For years, when I have advised clients to use encryption (i.e. HTTPS) to transmit sensitive information in their web browsers, email clients, and other programs, I have generally referred to “SSL”, which stands for Secure Sockets Layer (SSL). However, that protocol has long since been eclipsed by a more secure one, called TLS, which stands for Transport Layer Security. There was no harm in referring to them interchangeably, as both protocols added similar reasonably decent encryption security on communications. That’s no longer the case. Google researchers have now discovered a critical security flaw in SSL. SSL can be easily compromised. SSL is dead.
See the following article:
This POODLE bites: exploiting the SSL 3.0 fallback
Now, most of the time, if you see “https://” in the web address in your browser, your browser will have had a discussion with the server about what kind of security is supported and will negotiate the best security available – usually TLS instead of SSL. This has been the case for many years. However, hackers have ways of tricking your browser and email clients to “downgrade” and use the older SSL protocol. Now that SSL has a known vulnerability, that’s very bad.
Over the coming months, browsers and other programs will likely be patched to no longer use SSL and only establish connections via TLS. For example, according to the Mozilla Firefox blog, “SSLv3 will be disabled by default in Firefox 34, which will be released on Nov. 25. … This timing is intended to allow website operators some time to upgrade any servers that still rely on SSLv3.” But, until that time, your communications may be vulnerable. So, my advice is to change your browser settings as advised in this article: https://zmap.io/sslv3/browsers.html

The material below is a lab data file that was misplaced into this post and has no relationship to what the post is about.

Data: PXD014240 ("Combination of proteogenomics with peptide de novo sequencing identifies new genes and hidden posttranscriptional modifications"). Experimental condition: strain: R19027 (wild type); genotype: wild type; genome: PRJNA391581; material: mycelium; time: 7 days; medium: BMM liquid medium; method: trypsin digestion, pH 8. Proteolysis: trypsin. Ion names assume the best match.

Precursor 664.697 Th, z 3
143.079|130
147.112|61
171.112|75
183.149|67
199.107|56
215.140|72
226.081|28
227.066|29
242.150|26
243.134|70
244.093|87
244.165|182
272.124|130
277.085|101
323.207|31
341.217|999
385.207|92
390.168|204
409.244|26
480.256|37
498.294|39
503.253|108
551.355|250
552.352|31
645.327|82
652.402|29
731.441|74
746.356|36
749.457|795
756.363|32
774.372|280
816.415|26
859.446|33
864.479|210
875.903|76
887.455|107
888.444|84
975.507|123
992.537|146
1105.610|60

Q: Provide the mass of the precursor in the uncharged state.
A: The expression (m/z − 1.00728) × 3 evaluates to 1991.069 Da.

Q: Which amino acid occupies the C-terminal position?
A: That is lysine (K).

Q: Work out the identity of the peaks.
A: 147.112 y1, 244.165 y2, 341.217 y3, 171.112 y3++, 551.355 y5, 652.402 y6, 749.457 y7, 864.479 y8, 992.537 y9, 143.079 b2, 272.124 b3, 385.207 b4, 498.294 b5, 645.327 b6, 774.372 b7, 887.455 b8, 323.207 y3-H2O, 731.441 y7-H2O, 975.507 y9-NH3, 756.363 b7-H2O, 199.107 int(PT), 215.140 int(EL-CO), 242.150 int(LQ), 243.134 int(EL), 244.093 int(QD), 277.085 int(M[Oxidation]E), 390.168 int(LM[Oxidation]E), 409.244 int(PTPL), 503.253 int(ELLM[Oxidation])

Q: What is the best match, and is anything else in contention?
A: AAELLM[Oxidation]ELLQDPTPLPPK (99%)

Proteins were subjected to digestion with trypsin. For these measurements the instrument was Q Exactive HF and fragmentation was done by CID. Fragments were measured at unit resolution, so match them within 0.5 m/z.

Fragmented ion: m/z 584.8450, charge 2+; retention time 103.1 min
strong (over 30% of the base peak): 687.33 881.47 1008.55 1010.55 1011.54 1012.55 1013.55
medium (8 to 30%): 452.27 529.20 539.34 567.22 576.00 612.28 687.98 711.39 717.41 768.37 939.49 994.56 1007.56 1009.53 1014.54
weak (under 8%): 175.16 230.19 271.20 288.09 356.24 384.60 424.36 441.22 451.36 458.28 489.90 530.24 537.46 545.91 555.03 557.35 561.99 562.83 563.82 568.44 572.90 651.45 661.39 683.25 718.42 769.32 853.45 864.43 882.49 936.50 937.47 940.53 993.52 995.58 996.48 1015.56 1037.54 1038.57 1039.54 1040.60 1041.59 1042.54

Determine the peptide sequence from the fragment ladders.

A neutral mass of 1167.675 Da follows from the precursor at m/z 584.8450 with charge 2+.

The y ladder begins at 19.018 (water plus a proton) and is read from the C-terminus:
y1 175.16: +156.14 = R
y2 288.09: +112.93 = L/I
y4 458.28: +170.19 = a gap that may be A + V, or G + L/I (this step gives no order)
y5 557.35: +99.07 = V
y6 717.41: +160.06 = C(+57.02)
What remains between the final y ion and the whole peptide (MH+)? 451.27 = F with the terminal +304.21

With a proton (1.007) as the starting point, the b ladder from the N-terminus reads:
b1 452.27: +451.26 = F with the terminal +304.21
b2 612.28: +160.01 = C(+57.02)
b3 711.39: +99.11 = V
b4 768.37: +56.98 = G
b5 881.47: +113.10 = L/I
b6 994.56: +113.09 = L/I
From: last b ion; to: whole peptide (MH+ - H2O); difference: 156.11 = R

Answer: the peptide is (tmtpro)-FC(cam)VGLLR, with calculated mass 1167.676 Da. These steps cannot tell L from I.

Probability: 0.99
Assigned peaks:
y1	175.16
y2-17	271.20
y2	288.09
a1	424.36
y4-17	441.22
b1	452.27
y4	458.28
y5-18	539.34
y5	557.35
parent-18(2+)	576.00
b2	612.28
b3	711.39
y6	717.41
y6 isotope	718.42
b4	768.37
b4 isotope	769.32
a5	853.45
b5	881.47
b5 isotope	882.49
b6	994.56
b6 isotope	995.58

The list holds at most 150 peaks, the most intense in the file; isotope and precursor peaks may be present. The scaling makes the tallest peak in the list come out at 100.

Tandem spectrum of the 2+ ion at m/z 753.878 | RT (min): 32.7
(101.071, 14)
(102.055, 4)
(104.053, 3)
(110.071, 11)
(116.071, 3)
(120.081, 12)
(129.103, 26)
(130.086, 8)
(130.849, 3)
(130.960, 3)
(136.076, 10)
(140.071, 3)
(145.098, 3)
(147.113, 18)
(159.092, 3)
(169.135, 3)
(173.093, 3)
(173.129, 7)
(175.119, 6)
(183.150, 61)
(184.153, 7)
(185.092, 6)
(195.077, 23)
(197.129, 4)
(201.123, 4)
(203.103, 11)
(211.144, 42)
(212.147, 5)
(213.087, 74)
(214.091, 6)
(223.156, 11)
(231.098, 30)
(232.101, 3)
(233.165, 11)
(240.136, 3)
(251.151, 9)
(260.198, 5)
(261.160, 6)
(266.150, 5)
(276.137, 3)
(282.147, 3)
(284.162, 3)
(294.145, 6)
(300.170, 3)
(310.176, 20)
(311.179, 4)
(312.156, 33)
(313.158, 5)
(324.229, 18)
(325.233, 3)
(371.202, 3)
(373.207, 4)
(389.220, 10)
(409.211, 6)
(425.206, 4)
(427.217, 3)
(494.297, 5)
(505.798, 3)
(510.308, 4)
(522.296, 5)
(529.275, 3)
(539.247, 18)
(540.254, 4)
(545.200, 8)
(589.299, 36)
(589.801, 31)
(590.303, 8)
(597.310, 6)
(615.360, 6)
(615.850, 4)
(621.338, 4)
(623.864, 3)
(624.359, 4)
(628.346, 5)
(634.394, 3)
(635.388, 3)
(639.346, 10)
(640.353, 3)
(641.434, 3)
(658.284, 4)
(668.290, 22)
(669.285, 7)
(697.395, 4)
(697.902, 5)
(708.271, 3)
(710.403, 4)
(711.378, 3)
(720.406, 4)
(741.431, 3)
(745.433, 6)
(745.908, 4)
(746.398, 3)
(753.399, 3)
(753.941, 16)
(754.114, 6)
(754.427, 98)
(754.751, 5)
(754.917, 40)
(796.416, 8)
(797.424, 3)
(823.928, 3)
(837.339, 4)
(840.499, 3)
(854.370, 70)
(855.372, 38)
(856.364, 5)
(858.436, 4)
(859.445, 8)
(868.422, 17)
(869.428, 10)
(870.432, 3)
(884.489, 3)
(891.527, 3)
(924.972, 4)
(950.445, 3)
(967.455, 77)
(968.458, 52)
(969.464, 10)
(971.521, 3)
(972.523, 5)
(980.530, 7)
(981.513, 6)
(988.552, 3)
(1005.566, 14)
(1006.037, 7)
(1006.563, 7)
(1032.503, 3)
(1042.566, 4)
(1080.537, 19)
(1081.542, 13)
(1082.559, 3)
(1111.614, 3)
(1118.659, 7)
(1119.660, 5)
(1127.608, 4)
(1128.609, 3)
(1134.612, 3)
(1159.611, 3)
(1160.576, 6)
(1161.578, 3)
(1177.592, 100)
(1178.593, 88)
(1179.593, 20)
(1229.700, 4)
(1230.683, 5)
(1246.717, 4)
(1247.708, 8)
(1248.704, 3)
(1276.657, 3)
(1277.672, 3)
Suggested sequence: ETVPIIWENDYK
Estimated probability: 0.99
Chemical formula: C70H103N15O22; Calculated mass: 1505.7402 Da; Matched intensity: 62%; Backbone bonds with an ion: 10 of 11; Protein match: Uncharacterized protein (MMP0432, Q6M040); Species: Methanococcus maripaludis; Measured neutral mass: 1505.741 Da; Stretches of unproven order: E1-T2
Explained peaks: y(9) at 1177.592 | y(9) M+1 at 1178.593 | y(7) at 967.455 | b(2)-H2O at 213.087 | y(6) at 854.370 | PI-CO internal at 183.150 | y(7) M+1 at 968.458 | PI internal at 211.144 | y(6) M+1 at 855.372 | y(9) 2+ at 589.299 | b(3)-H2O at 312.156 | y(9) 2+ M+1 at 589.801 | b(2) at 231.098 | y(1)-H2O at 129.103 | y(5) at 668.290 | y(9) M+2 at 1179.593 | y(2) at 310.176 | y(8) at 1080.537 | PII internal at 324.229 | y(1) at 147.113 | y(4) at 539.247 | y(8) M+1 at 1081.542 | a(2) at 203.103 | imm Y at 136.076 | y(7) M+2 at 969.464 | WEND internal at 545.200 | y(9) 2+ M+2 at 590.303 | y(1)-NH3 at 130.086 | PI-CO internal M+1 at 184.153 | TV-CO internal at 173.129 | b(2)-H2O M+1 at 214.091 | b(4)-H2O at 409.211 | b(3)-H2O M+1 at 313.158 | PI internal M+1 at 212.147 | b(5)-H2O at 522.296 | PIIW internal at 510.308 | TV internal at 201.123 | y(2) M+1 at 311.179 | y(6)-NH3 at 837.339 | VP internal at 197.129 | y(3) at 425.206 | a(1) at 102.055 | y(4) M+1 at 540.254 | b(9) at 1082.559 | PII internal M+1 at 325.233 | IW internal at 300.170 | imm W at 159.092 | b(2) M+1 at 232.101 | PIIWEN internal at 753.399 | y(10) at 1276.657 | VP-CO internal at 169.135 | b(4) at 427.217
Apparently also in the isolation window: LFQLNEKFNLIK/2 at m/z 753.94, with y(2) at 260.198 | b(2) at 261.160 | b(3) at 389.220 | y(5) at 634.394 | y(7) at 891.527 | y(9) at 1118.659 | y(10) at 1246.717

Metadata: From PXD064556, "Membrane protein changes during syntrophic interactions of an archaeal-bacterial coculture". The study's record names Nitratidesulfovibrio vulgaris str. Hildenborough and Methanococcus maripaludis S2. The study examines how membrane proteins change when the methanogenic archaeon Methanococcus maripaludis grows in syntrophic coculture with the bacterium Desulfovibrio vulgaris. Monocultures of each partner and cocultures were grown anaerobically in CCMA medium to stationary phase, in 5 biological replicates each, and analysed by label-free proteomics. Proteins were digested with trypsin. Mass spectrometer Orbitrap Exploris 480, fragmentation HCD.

Email programs may suffer from the same issue, but I have not yet found any similar online warnings, configuration instructions, or patches for email programs such as Outlook (Exchange) and Mac Mail. There is an Outlook setting to restrict POP/SMTP emails to TLS (in the More Settings area of your account configuration).
In the meantime, if you do not use browser-based email, but instead use stand-alone programs such as Outlook, Mac Mail, or Thunderbird, consider not having those programs open when using public or unencrypted wireless connections, or else using a virtual private network (VPN) until more clarity emerges regarding the vulnerability status of those software packages.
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